“The spark of a great idea is the most exciting part of the creative process and sketching out the image in my head, however rough, is the most important part of the process. I put a huge amount of work into every collection with many months of preparation and sketching. For me, in some ways the majority of the hard work goes into the charcoal sketches before I actually set about creating the final artwork. They form a set of visual notes for me which give life to the initial idea, but also, after refining and rethinking, serve as a complete model for the finished artwork. Every image hanging in somebody’s living room began with an idea which I visualised in my head and then translated onto paper as a sketch, so for me the creative process is utterly bound up in my sketches.”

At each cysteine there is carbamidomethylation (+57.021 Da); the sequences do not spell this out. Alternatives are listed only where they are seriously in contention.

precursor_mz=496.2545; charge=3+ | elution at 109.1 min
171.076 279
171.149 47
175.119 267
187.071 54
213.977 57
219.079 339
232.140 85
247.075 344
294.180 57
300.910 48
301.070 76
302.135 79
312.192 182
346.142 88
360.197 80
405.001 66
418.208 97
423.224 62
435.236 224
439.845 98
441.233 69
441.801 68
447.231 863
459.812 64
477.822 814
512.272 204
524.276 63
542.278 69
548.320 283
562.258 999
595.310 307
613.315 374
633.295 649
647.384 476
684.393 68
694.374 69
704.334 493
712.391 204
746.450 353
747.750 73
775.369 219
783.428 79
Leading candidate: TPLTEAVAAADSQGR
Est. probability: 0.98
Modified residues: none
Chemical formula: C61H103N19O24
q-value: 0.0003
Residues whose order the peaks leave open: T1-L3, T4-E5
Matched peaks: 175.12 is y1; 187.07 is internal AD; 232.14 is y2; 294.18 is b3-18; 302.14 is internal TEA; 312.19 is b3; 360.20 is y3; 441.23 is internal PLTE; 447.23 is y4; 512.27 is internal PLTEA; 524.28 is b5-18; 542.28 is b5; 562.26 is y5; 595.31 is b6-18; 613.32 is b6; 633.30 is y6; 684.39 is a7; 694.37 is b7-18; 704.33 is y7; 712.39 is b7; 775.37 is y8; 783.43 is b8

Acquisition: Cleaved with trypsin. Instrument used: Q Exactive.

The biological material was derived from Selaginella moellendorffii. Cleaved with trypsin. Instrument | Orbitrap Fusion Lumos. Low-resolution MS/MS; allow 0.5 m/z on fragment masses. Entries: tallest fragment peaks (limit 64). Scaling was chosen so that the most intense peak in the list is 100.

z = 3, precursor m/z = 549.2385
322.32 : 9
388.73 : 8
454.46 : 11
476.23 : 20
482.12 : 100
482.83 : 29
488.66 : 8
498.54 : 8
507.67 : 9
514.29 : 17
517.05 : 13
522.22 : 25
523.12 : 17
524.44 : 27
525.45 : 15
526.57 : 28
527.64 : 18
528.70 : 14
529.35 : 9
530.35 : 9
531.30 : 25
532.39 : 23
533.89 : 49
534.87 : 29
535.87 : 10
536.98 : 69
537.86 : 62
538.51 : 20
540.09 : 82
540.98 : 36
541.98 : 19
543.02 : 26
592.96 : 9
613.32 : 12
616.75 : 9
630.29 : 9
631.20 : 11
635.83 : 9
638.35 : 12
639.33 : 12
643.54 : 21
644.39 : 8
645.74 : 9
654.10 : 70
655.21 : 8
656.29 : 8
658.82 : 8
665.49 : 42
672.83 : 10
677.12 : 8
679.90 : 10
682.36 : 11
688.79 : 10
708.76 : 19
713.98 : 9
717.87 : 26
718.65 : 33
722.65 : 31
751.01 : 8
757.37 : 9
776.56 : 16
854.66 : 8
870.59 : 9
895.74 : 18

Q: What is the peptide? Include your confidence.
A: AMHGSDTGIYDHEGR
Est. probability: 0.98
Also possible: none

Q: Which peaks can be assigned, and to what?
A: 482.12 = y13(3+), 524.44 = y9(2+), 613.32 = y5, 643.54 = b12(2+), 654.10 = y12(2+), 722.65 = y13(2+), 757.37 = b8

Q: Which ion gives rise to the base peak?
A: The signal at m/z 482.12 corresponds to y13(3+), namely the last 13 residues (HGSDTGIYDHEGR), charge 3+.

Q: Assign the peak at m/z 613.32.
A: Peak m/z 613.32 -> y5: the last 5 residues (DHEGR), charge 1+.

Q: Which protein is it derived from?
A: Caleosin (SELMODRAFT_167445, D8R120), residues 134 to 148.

Doug’s background in illustration and technical drawing comes across in these small, but vitally important studies. The clarity with which the original idea is expressed means we can see at a glance that they are the early incarnation of some of our favourite pieces. Doug has become the UK’s most popular published artist, but every published piece begins with an original painting, and these are almost impossible to come by. Working in pastels Doug has the freedom to engage with the canvas directly through his hands which is hugely important to him. From the sketching stage he always has a very definite vision of how the finished image should look, and this means he likes to work quickly, almost aggressively in the early stages of composition. His unique personal technique applies colour with fingers and thumbs, which allows him total control over every nuance. When viewed closely the smudges and shading are apparent, but they are so dexterously executed as to give total clarity to each image, which is one of the reasons why they translate so beautifully into limited edition prints.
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